Newfound undersea rocks explode when hauled to the surface and could hold a treasure trove of information about Earth's insides.
The rediscovered "popping rocks" have been known since they were first found in a voyage off the coast of Mexico 45 years ago.
Attempts to find them again have failed until now.
Ten failures ...
A team of geologists set out earlier this month to search the undersea Popcorn Ridge for the source of the exploding rocks first reported by Scripps Institution of Oceanography researcher Dale Krause back in 1960.
They hauled ten loads of rocks up with no luck. Then sonar revealed a small mound at the base of Popcorn Ridge, and the scientists dredged that spot, about 2 miles (3,200 meters) below the surface.
"As soon as we took the rocks out of the water we could hear them popping, much like a firecracker," said Barry Eakins, a post-doctoral researcher at Scripps and one of scientists on the voyage. "We were very excited because we knew this was a big find."
The mound is now named Krause Volcano.
The popping is caused by pressurized volcanic gases trapped in bubbles within the lava rocks. When they're no longer confined by the pressure of the deep water, the bubbles pop.
Clues to inner Earth
The volcanic rock comes from below Earth's crust, in a region called the mantle. So the trapped gases, including carbon dioxide, water vapor, helium and argon, should represent concentrations that exist in the mantle, a part of Earth that scientists are trying to drill into but have yet to reach.
Studying the popping rocks could improve understanding of gases inside the Earth as well as the history of Earth's atmosphere, which scientists believe has always been heavily influenced by volcanic events.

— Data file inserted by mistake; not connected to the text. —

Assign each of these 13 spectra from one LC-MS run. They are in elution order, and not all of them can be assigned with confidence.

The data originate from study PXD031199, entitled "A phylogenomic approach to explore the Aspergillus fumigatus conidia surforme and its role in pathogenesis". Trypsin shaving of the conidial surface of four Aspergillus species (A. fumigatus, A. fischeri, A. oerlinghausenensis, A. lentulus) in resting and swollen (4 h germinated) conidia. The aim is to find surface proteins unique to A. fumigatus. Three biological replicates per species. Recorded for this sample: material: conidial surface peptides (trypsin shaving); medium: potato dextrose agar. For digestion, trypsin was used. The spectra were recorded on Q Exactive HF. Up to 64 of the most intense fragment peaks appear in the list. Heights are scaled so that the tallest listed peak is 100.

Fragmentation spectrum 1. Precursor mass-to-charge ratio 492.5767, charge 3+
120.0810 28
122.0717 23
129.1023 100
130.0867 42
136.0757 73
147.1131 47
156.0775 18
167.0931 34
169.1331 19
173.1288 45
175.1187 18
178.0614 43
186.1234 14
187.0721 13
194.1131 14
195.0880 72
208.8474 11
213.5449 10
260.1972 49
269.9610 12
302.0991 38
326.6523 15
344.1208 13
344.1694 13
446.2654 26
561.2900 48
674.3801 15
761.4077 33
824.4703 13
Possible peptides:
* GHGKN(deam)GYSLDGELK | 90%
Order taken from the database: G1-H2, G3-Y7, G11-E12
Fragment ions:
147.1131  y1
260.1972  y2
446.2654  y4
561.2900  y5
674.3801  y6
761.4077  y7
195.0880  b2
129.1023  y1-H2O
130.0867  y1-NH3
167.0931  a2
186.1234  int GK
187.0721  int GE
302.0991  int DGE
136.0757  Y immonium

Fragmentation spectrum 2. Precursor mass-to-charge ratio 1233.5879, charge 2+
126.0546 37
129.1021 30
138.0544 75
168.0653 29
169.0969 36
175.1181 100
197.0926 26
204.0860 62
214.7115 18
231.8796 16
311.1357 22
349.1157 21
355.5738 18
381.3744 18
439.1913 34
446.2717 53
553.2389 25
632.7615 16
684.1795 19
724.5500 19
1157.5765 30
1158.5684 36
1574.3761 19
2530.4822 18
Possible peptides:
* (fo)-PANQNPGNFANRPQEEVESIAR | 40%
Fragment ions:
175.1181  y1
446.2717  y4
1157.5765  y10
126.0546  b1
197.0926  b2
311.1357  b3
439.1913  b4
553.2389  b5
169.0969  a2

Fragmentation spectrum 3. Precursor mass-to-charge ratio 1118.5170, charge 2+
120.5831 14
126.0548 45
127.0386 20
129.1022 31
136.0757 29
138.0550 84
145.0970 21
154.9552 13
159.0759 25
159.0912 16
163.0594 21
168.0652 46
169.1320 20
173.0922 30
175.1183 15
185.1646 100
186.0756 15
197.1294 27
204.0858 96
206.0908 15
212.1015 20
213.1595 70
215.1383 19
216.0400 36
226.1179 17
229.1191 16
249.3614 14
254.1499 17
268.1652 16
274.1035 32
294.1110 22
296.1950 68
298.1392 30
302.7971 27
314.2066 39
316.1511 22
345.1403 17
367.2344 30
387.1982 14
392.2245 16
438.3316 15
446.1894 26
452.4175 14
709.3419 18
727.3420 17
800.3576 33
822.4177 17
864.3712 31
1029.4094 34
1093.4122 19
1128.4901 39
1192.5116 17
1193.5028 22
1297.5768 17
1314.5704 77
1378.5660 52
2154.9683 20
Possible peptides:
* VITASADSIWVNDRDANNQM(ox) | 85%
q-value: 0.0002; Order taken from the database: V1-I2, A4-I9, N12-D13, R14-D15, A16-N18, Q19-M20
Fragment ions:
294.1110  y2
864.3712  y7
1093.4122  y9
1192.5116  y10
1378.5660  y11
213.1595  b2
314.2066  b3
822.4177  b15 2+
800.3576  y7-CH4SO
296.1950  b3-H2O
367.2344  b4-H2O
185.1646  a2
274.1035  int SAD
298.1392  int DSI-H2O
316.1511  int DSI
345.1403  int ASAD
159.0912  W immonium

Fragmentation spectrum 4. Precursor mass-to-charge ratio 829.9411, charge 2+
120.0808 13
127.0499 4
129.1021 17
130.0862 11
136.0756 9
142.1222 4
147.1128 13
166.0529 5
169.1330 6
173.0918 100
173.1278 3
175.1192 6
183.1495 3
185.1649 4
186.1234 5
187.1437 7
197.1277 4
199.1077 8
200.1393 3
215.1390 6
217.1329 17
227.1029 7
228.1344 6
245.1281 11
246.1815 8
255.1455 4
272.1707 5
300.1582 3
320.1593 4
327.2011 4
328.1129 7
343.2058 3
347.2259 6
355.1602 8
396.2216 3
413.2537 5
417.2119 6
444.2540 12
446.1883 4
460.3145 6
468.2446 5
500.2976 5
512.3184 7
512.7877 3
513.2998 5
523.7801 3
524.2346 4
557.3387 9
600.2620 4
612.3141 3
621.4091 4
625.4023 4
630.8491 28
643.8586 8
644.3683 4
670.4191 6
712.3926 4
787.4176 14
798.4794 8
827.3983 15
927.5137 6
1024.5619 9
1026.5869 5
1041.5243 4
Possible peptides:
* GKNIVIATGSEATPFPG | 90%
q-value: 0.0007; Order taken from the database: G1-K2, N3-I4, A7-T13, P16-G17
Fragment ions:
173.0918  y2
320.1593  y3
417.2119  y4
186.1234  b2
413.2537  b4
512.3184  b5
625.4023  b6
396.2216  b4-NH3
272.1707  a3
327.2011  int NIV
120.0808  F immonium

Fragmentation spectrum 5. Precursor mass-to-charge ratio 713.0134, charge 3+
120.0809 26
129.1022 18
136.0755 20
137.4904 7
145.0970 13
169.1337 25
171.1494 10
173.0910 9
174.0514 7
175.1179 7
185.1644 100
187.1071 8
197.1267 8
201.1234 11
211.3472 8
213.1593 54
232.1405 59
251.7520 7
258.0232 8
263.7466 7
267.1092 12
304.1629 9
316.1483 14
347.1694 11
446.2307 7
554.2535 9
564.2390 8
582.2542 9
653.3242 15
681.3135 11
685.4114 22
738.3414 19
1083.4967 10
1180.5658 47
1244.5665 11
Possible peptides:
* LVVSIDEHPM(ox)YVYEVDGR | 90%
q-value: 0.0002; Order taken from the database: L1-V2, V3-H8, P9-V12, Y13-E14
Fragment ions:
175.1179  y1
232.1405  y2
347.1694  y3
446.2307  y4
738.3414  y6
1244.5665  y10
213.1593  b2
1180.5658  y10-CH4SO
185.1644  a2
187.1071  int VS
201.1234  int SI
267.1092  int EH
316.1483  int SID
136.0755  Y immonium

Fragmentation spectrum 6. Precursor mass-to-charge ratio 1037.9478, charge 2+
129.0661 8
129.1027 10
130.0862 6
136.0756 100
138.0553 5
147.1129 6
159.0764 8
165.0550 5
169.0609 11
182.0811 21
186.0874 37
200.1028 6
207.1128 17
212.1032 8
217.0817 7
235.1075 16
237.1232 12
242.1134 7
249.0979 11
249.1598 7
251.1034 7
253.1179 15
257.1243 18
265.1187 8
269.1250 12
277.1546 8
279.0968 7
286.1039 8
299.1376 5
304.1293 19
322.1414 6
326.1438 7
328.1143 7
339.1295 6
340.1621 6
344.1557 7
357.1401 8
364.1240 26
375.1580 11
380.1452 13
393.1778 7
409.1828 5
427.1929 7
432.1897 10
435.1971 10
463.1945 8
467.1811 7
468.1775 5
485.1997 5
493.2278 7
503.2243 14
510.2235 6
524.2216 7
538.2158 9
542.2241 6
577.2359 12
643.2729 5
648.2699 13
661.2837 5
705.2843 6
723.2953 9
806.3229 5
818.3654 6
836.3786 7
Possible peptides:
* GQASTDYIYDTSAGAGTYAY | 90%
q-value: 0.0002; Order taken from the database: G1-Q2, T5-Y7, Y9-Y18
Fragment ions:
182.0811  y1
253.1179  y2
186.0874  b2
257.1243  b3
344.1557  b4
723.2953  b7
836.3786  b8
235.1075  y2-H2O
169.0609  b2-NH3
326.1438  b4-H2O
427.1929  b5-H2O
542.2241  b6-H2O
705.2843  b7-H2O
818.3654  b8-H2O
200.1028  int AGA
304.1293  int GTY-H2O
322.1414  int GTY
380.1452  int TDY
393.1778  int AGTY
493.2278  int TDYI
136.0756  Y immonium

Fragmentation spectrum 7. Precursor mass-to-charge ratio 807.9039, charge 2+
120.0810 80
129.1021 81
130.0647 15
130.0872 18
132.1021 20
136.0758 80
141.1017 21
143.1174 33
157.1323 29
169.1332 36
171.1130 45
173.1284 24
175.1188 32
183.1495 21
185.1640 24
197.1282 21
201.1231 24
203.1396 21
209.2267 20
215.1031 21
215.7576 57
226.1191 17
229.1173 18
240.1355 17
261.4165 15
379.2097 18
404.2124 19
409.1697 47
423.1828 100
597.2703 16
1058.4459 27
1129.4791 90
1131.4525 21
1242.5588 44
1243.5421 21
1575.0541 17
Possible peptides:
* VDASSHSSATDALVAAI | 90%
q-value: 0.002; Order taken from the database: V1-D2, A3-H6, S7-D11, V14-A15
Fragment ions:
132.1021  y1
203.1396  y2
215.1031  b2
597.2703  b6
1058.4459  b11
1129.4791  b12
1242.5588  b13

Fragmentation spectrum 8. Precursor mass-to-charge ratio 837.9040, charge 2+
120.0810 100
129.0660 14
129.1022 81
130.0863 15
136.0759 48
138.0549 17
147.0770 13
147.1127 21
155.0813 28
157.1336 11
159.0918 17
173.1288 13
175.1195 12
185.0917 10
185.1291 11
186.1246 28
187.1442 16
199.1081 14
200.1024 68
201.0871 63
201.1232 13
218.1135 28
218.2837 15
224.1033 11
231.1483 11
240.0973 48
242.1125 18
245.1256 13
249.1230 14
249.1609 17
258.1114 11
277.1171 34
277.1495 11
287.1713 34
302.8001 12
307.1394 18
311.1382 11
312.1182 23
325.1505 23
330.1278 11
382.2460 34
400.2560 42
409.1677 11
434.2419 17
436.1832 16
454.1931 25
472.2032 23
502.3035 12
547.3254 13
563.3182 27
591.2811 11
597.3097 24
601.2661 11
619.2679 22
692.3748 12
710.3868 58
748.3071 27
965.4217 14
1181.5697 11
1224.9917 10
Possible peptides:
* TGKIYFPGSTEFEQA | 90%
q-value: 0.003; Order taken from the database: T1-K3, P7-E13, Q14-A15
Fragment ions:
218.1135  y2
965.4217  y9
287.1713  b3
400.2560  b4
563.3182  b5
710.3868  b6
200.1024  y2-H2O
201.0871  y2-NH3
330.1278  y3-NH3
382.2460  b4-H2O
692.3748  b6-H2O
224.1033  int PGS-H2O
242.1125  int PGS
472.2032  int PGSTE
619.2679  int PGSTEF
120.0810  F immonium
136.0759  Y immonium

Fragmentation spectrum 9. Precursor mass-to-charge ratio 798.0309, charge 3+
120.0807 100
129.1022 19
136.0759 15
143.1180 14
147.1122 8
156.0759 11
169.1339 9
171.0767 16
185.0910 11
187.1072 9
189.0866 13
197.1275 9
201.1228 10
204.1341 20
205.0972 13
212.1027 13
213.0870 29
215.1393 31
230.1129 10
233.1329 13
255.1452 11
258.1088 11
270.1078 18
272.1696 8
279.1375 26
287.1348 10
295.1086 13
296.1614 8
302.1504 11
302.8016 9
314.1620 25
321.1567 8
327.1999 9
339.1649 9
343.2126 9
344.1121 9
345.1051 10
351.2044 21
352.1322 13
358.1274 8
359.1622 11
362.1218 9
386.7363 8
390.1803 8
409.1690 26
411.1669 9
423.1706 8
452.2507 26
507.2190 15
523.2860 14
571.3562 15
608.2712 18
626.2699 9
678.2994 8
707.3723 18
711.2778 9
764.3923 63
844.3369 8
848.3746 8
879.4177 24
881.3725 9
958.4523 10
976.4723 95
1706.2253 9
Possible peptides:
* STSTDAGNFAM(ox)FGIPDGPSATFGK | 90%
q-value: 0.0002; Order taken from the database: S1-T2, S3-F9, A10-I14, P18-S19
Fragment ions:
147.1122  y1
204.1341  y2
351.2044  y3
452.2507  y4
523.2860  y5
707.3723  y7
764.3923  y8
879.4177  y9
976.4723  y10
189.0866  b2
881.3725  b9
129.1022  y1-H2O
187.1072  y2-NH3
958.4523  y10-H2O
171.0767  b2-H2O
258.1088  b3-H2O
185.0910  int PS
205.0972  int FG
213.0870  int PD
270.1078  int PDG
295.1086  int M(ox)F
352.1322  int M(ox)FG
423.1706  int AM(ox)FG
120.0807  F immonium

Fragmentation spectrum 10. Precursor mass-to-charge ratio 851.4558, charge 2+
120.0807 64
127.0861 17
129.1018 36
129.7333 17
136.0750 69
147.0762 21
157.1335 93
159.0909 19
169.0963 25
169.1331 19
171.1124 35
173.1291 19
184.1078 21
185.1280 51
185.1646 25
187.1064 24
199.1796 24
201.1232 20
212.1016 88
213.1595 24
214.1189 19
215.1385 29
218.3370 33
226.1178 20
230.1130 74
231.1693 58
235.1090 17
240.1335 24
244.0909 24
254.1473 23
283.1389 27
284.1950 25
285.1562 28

"We expect that these rocks will be the source of research for decades," Eakins said.
The discovery of the Krause Volcano is interesting by itself. It appears to be just centuries old, perhaps even less than 100 years.
"There are lots of volcanoes on the seafloor but most are quite old," said Dana Vukajlovich, a Scripps graduate student. "It's exciting to find one that may be very, very young and possibly still active."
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The crust thickness averages about 18 miles (30 kilometers) under the continents, but is only about 3 miles (5 kilometers) under the oceans. It is light and brittle and can break. In fact it's fractured into more than a dozen major plates and several minor ones. It is where most earthquakes originate.
The mantle is more flexible – it flows instead of fractures. It extends down to about 1,800 miles (2,900 kilometers) below the surface.
The core consists of a solid inner core and a fluid outer core. The fluid contains iron, which, as it moves, generates the Earth’s magnetic field. The crust and upper mantle form the lithosphere, which is broken up into several plates that float on top of the hot molten mantle below.
SOURCE: LiveScience reporting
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Robert is an independent health and science journalist and writer based in Phoenix, Arizona. He is a former editor-in-chief of Live Science with over 20 years of experience as a reporter and editor. He has worked on websites such as Space.com and Tom's Guide, and is a contributor on Medium, covering how we age and how to optimize the mind and body through time. He has a journalism degree from Humboldt State University in California.